Tuesday, May 9, 2017


On a lovely sunny morning I was wafting along in one of those high coaches on the autoroute to Toledo. It's only an hour south from Madrid, and two friends had told me it was a must-visit town while I was so close.

San Martin Bridge looking to old Toledo

Toledo is ancient, so ancient no one really knows when it began, although recorded history in 190 BCE shows it was settled by the Romans. Other sources date it as far back as 590 BCE with Jewish residents. The town sits on a  rock in a gently rolling plain and is embraced by the River Tagus acting as a natural moat on two sides. Walls defend the land-facing sides. It is a beautiful sight from one of the bridges across the river, but Toledo's many treasures can only be discovered from inside. I wondered how out of breath I would be once I attained the top of the rock.

I needn't have worried: we used the escalators to reach to top, which are cleverly hidden in stone walls the same colour as the buildings, and so began our walking tour that lasted over two hours.

One of the narrow alleys
The narrow alleys reminded me of the old medinas in Morocco and so they should. In the 700s Toledo was invaded by the Moors who left their mark everywhere. The only difference was that many of the narrowest streets opened up into hidden squares, green with the new leaves of spring and filled with cafe tables. Fortress Toledo benefited from the art and architecture of Islam.
A large square in the old town

The spire of the Gothic cathedral

In 1085, the city was won back after a long siege. The Spanish king, Alfonzo VI fortified it further and enticed more people to make it their home. Toledo became an imperial city. In 1227, a successor began the magnificent cathedral whose spire graces the top of Toledo. The Jews, Christians, and Arabs lived here in peace together.

Later in the 1400s, King Ferdinand and Queen Isabella made it their capital, endowing Toledo with many foundations. The Catholic Monarchs moved around their kingdom more than they resided here and eventually moved to Grenada causing a decline in the town.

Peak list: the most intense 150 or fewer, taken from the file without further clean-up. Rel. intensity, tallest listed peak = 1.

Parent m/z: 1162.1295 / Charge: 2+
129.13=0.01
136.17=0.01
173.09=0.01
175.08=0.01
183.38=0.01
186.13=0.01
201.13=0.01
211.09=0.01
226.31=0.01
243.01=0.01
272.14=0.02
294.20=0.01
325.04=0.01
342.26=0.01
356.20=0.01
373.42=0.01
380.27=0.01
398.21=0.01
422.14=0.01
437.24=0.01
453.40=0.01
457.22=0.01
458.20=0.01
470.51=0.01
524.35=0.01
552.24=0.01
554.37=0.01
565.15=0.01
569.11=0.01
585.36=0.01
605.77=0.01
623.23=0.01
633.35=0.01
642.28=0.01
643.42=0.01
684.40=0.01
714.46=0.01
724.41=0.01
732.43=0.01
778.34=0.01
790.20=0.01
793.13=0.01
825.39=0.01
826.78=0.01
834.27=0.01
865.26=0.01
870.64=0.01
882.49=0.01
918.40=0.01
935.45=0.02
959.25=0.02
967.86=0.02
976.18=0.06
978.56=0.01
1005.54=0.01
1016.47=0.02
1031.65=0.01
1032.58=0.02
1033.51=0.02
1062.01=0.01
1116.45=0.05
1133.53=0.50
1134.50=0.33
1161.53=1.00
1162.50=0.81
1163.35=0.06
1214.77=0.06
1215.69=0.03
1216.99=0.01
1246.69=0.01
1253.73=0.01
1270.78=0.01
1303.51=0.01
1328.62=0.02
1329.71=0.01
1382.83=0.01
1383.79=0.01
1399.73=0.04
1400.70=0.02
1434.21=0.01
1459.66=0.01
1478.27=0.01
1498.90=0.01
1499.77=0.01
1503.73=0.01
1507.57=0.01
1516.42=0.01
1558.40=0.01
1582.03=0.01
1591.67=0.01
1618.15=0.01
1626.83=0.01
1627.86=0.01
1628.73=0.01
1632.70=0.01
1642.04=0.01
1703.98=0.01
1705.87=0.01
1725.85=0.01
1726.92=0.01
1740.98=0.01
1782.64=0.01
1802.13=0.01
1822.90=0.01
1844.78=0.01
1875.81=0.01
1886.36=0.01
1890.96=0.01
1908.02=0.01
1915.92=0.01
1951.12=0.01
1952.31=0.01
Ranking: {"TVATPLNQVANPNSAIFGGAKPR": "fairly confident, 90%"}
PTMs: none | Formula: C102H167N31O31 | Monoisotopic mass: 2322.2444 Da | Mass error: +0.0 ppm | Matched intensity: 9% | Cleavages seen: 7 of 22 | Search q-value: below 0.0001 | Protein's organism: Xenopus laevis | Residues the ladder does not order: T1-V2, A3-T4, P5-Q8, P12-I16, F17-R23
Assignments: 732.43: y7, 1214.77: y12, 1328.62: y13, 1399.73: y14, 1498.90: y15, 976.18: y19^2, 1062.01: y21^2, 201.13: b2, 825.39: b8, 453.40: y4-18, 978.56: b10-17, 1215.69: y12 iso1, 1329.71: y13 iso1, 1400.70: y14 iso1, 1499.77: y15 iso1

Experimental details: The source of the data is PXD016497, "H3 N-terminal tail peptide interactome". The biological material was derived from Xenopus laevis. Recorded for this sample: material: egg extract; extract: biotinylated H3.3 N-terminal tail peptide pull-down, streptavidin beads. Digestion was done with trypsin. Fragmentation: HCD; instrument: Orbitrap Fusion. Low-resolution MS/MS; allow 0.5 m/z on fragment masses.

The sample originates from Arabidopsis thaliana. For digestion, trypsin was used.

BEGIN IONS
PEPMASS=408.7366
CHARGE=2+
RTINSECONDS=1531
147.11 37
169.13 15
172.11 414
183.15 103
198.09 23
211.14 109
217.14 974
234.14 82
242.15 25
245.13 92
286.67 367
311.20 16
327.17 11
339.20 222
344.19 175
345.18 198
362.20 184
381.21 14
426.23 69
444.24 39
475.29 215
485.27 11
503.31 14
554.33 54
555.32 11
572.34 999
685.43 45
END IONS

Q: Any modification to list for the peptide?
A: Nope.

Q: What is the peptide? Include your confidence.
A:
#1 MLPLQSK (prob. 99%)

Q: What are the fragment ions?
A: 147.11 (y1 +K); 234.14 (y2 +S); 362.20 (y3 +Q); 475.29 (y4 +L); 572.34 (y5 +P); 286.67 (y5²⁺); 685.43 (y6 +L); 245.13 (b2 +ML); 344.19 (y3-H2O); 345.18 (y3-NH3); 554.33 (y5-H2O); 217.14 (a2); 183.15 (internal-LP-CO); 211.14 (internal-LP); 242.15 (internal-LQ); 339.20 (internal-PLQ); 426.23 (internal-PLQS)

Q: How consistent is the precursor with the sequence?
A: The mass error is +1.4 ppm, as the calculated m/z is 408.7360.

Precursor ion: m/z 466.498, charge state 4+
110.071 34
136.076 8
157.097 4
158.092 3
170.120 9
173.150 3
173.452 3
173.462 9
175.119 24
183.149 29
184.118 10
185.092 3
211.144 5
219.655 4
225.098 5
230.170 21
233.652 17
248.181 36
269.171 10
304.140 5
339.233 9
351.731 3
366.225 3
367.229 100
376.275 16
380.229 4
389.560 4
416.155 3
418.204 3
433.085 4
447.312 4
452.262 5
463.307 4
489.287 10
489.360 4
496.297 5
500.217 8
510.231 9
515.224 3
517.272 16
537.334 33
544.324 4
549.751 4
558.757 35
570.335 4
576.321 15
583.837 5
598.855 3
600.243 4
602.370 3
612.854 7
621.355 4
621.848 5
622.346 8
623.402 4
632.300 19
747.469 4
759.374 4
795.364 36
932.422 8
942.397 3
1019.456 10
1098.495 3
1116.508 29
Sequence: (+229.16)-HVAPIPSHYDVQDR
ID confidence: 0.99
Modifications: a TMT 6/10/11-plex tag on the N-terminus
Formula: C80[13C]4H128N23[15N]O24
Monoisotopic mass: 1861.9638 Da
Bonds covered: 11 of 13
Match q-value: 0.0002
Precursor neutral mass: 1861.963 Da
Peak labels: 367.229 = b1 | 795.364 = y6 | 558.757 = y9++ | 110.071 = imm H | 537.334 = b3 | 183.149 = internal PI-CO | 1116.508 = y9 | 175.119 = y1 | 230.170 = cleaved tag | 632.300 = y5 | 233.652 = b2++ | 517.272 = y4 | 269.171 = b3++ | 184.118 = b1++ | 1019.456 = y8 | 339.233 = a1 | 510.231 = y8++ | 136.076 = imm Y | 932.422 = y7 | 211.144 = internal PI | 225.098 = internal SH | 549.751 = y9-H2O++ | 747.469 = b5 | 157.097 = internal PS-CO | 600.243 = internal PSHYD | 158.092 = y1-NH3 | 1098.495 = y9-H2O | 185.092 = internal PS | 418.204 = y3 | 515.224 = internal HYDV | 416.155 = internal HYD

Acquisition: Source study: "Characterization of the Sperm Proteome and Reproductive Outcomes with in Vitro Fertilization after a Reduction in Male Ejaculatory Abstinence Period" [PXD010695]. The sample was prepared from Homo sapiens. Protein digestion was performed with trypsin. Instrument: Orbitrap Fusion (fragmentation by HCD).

This long history was both kind and unkind to Toledo— its fortunes rising and falling over the centuries. Today, 55,000 live here in the new town and the old, and its main industry is tourism. I feel that they have managed the onslaught of visitors quite well.
A craftsmen adds gold wire as thin as a hair

The old sources of income have
been revived such as the Damascene craft (original brought here by Arabs from Damascus) and its work of swordsmiths conducted since the Middle Ages. I also admired the ceramic artistry available in some small shops.

El Greco lived here and painted a celebrated masterpiece for the church of San Tomé in the 1500s. The Burial of the Count of Orgaz is still there today, rich in colour and symbolism. The church was built on the site of an old mosque by Alfonzo VI. Photographs are strictly forbidden.

The churches, synagogue, and mosques still in evidence proclaim the tolerance towards all faiths that Toledo has displayed for much of its existence, apart from the Spanish Inquisition period, which caused many of the Jews to flee to Morocco.
Inside the Santa Maria La Blanca synagogue

This brings us to a very curious place — a synogogue called Santa Maria La Blanca. It was a place of Jewish worship built in the 1100s by Moorish craftsmen that became a Catholic church in the 1500s. Today it still looks like a mosque. But I did find a few Stars of David high on top of some columns, but most had shells which are an Islamic symbol. The altar-piece is definitely Christian. Whatever its origins, this building is tranquil and beautiful.

San Martin Bridge looking to the new town

I walked down the cobblestoned hill towards the River Tagus and onto St. Martin's Bridge that has two fortified towers on either end. Built in the 1200s and restored in the 1300s after the bridge suffered serious damage in a war, it was most recently restored in the 1700s. The views from both sides of the river are worth stopping to admire.

The tower on the new town side of the bridge

I wished I had the opportunity to go inside the huge cathedral and even stay a night or two here. It would be well worth it. Next time, maybe?

ALL IMAGES: © Photos by Pharos 2017. All rights reserved.